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Business Standard
177 22

Benefit sharing with locals gets a headstart with new mining law

Mining firms believe with such provisions in place, foreign companies won't invest in India

The new has come as a relief for companies, with the amount of with local communities being capped at a-third of the royalty. According to the amendments in the Mines and Minerals Development and Regulation (MMDR) Act, lease holders should pay an amount prescribed by the Centre, which will not exceed a-third of the royalty paid to the state government, for  the (DMF).

The earlier United Progressive Alliance government had proposed that lease holders pay an amount equivalent to royalty paid during the financial year, in the case of major minerals, except and In case of and lignite, it had proposed an amount equivalent to 26 per cent of the profit, calculated after deduction of the tax paid. For minor minerals, state governments were asked to prescribe the amount. The mining sector had protested this hefty payment system as it was already facing a slowdown. Consequently, the current government introduced the new provision of payment not exceeding a third of the royalty. The amount, to be used for the benefit of local people, will be over and above the royalty the companies already pay to state governments.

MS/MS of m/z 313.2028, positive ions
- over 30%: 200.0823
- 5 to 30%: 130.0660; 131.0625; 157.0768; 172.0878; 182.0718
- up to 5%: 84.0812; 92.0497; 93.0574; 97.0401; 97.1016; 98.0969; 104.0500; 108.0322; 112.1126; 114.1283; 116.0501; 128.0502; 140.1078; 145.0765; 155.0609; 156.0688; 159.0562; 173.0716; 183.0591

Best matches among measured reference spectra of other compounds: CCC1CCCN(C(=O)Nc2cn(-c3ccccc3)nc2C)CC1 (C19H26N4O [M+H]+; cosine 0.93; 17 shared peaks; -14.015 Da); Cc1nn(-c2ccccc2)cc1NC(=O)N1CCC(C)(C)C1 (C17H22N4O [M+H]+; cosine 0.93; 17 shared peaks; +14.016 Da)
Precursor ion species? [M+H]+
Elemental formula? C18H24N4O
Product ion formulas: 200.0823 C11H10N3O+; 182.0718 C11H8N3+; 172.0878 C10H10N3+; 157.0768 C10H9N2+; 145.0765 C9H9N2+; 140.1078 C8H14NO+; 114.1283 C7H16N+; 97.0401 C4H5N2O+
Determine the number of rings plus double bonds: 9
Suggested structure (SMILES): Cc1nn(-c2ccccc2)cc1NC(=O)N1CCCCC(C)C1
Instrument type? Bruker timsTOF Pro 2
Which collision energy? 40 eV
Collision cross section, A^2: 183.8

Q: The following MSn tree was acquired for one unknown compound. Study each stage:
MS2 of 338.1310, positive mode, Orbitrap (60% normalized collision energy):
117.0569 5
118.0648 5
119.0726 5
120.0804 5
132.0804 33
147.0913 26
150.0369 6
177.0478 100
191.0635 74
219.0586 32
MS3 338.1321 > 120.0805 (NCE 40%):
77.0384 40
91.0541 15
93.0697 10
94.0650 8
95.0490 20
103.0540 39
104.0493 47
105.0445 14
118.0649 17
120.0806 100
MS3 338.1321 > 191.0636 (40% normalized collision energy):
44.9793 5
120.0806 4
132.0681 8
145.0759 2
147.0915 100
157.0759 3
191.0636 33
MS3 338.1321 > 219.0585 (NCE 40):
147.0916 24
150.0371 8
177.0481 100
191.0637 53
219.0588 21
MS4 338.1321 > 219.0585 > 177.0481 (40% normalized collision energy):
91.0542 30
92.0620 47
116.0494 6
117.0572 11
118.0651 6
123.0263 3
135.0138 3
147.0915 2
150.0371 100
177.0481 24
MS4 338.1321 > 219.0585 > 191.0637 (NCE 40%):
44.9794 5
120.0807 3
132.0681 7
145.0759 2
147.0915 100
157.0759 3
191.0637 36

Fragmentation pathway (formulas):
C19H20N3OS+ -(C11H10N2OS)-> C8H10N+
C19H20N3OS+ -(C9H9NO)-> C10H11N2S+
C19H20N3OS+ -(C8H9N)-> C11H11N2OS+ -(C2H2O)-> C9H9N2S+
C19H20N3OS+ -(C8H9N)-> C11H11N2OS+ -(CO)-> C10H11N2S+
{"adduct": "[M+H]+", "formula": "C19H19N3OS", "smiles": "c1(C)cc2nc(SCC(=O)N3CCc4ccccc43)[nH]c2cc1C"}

In an ordinance promulgated on Monday, the Centre asked state governments to form a DMF in all districts affected by mining. According to government data, the total royalty accrued in the case of major minerals was Rs 13,920 crore in FY13. The potential collection could be as high as Rs 4,640 crore, if a-third of the royalty collected in FY13 is taken as a base. Since the rates have been revised from August last year, the amount would be now higher.

“Though we welcome the creation of DMF, the new regime will become uneconomical since the industry will need capital even for auction, payment to National Mineral Exploration Trust and royalty,” said R K Sharma, secretary-general, Federation of Indian Mineral Industries. Sharma added foreign companies which have superior technology will not come to India with such provisions in place.

According to a Vedanta spokesperson, India already has a high mining tax base. “Commodity prices are on a downward spiral and mining operations are under severe cost pressures.”

The London-based Vedanta group is an India-focused mining company with interest in iron ore, zinc and other minerals.

He said the DMF provision as outlined in the ordinance is an enabling provision, which gives the highest range and not the exact levy. “We hope the state governments will take full consideration of the market scenario before implementing DMF. Responsible companies are already working for the interest and benefit of persons and areas through the two per cent CSR (corporate social responsibility) spend mandated under the Companies Act,” said the spokesperson.

image
Business Standard
177 22